- In the bankruptcy courts (both intercircuit and intracircuit), visiting judges provided 5,095 hours of assistance.
The work of the judges on intercircuit assignments is facilitated by the Judicial Conference’s Committee on Intercircuit Assignments. The committee recommended, and the Chief Justice approved, 88 intercircuit assignments of 43 Article III judges. The committee also reviewed and concurred with four intercircuit assignments of bankruptcy judges.
Essential to managing caseloads is the work of senior Article III judges. Senior judges are federal judges who qualify for retirement but opt to continue working, essentially providing volunteer service to the courts. The need for their assistance has grown as the number of cases filed in the federal courts has increased since enactment of the last comprehensive judgeship legislation 26 years ago. In many courts, it is only through the work of senior judges that the courts can manage otherwise overwhelming caseloads. During the 12-month period that ended September 30, 2016:
- In the courts of appeals, senior judges participated in 18 percent of all appeals terminated after oral hearing or submission on briefs.
- In the district courts, 23 percent of all criminal and civil case terminations were handled by senior judges, and they conducted 27 percent of all completed trials.
Automating Magistrate and Bankruptcy Judges' Assignments
The intercircuit assignments of magistrate judges and bankruptcy judges were integrated into the Intercircuit Assignment Database System in 2016, a move that will save the Judiciary time and money. The system automates the intercircuit assignment workflow among geographically diverse users. It enables users to track intercircuit assignments as they move through the process and to search for information with specific criteria, such as judge, date range, case number, and description. The system eliminates inefficiencies associated with manually saving, filing, and distributing documents. Intercircuit assignments for district and appellate court judges were added to the system in earlier years.
Article III Vacancies, Nominations, and Confirmations
As of December 31, 2016, there were 104 Article III judgeship vacancies: one on the Supreme Court, 17 in the courts of appeals (10 of which were “judicial emergencies” as defined by Judicial Conference policy), 84 in the district courts (31 of which were judicial emergencies), and two in the Court of International Trade. A total of 54 Article III judgeship nominations were pending: one for the Supreme Court, seven for the courts of appeals, 44 for the district courts, and two for the Court of International Trade. Also, there were pending nominations for five of the six judgeship vacancies on the Court of Federal Claims. During the 114th Congress, 22 Article III judges were confirmed (two for the courts of appeals, 18 for the district courts, and two for the Court of International Trade).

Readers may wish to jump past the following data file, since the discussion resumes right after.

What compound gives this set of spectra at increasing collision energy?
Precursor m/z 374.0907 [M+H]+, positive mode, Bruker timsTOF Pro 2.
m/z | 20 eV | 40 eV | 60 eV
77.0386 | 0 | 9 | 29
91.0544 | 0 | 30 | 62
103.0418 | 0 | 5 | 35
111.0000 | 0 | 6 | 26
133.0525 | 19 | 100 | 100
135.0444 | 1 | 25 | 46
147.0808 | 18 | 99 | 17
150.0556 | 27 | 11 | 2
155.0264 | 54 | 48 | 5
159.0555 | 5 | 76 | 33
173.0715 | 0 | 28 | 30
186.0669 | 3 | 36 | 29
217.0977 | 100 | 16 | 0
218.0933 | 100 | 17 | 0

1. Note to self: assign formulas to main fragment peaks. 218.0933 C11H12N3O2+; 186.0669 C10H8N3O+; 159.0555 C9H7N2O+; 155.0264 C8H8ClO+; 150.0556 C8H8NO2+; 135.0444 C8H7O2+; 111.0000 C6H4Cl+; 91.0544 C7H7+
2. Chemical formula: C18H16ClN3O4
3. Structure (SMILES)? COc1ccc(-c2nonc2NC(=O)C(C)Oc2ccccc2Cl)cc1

Biannual Meetings of the Judicial Conference
Reports of the Proceedings
The Judicial Conference of the United States is the national policy-making body for the federal court system. The Chief Justice is the presiding officer. In 2016, the Conference met on March 15 and on September 13 at the U.S. Supreme Court Building in Washington, DC.
New Judicial Conference Committee Chairs
Judicial Conference committees advise the Conference on a variety of subjects, such as information technology, probation and pretrial services, space and facilities, security, budget, defender services, court administration, and rules of practice and procedure.
The Chief Justice has sole authority to make committee appointments.
In 2016, Chief Justice John G. Roberts, Jr. named Judge Paul Barbadoro (NH) to succeed Chief Judge William B. Traxler, Jr. (Fourth Circuit) as chair of the Executive Committee, effective July 9, 2016. The Executive Committee is the senior executive arm of the Conference, with responsibilities that include acting on the Conference’s behalf between sessions on matters requiring emergency action as authorized by the Chief Justice and preparing proposed consent and discussion calendars for meetings of the Conference.
The Chief Justice named seven other new chairs of Judicial Conference committees, with terms beginning October 1, 2016, and extended terms for the chairs of three committees:
Judge Helen E. Burris (SC-Bankruptcy) succeeded Judge Lawrence L. Piersol (SD) as chair of the Committee on Audits and Administrative Office Accountability;
Judge Karen E. Schreier (SD) succeeded Judge Danny C. Reeves (KY-E) as chair of the Committee on the Administration of the Bankruptcy System;
Chief Judge Ricardo S. Martinez (WA-W) succeeded Judge Irene M. Keeley (WV-N) as chair of the Committee on Criminal Law;
Judge Raymond J. Lohier, Jr. (Second Circuit) succeeded Chief Judge Catherine C. Blake (MD) as chair of the Committee on Defender Services;
Judge David G. Campbell (AZ) succeeded Judge Jeffrey S. Sutton (Sixth Circuit) as chair of the Committee on Rules of Practice and Procedure;
Judge Neil M. Gorsuch (Tenth Circuit) succeeded Judge Steven M. Colloton (Eighth Circuit) as chair of the Advisory Committee on Appellate Rules;
Judge Susan R. Bolton (AZ) succeeded Judge D. Brooks Smith (Third Circuit) as chair of the Committee on Space and Facilities;
Judge Anthony J. Scirica (Third Circuit) was extended for one year as chair of the Committee on Judicial Conduct and Disability;
Judge Thomas M. Hardiman (Third Circuit) was extended for one year as chair of the Committee on Information Technology; and
Judge Royce C. Lamberth (DC) was extended for one year as chair of the Committee on Intercircuit Assignments.